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NASA Taps Harvard Professor For New Class Of Potential Astronauts

BOSTON — Maine native and Harvard Medical School professor Jessica Meir is one of eight people joining NASA’s new class of potential astronauts.

Meir, 35, is a graduate of Brown University and has an advanced degree from the International Space University. She is one of four women in NASA’s first new class of astronaut candidates in four years. Meir and her colleagues will begin a training program in August. NASA says the new class will be a part of “developing missions to go farther into space than ever before.”

Meir joined Morning Edition to discuss her new job.

On Monday, NASA announced that Jessica Meir was chosen as one of eight new astronauts — its first new batch in four years.  (Brian Wilson/MGH)

On Monday, NASA announced that Jessica Meir was chosen as one of eight new astronauts — its first new batch in four years. (Brian Wilson/MGH)

Interview Highlights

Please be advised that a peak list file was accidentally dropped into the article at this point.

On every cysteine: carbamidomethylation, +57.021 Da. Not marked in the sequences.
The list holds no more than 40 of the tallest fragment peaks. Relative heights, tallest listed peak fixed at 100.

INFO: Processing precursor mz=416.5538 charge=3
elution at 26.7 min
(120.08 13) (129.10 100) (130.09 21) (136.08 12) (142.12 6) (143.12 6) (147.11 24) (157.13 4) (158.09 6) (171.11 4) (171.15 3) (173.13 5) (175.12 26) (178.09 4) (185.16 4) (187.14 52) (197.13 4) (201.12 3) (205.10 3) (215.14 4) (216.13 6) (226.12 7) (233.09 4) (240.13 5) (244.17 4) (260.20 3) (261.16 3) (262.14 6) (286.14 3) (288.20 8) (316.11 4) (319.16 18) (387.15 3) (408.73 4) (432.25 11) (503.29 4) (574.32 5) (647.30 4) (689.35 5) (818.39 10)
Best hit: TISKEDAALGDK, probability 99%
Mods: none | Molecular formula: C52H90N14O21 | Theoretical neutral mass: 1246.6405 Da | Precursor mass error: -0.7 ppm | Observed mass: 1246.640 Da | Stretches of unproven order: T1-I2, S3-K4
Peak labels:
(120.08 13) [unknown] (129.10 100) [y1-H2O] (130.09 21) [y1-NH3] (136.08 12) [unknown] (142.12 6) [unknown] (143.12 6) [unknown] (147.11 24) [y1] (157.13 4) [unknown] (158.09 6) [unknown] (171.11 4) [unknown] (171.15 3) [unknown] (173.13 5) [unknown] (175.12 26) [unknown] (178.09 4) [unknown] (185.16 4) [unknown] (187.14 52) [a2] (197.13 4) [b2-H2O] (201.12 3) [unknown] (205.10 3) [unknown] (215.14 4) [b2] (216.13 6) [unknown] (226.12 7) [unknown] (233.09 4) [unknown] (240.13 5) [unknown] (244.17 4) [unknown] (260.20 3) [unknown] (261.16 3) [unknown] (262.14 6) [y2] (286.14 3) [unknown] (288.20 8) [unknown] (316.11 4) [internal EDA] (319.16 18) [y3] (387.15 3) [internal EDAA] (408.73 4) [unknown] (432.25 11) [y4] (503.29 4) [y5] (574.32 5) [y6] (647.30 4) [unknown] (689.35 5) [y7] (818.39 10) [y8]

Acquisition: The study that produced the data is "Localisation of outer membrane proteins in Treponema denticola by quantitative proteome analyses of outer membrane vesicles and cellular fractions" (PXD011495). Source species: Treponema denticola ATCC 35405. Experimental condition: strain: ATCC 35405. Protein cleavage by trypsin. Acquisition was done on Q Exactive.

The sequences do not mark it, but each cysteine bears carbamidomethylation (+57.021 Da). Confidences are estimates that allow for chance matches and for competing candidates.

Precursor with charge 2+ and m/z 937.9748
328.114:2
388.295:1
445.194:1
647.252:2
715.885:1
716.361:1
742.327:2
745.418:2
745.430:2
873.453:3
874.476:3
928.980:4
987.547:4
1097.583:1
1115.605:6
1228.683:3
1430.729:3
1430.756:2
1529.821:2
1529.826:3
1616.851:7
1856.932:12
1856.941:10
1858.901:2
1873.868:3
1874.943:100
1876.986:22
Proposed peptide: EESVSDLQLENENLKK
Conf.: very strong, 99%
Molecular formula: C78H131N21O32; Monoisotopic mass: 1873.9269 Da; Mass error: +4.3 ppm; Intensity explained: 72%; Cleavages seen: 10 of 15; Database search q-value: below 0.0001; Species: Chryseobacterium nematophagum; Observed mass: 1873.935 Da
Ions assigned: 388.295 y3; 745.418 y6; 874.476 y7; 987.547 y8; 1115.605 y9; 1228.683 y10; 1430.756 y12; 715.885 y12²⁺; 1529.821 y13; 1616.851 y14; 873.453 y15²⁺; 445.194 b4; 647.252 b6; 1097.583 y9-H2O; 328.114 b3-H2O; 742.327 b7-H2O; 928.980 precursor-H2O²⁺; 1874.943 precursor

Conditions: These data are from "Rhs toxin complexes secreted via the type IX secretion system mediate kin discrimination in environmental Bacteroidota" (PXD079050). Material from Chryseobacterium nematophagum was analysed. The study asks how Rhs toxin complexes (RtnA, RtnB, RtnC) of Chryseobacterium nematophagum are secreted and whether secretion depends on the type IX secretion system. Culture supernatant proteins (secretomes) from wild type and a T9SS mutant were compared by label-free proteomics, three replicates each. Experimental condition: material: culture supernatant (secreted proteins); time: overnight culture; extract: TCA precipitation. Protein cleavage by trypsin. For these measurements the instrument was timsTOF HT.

On her potential career as an astronaut:

I applied to be an astronaut because it’s something I’ve really dreamt about my entire life. I think I started saying I wanted to be an astronaut when I was about 5 years old … I’m incredibly excited and thrilled, and actually it still seems quite surreal and really difficult to believe that a dream like that can actually come true.

On the upcoming NASA astronaut training:

We will begin our jobs in Houston on August 12, and we have a pretty interesting and diverse set of training activities set out for us. We haven’t seen the whole schedule yet but I do know it involves things like survival training, Russian language training, training on various space systems and sciences, and also for me, I’ll be going to Pensacola for flight training as well, so I’m incredibly excited about that.

On the possibility of actually going into space:

I think there’s a lot of exciting opportunities ahead, we’ll be training for possible long-duration missions to the space station. Even, perhaps, we’ll be involved in preparing for possible missions to explore asteroids and Mars and beyond.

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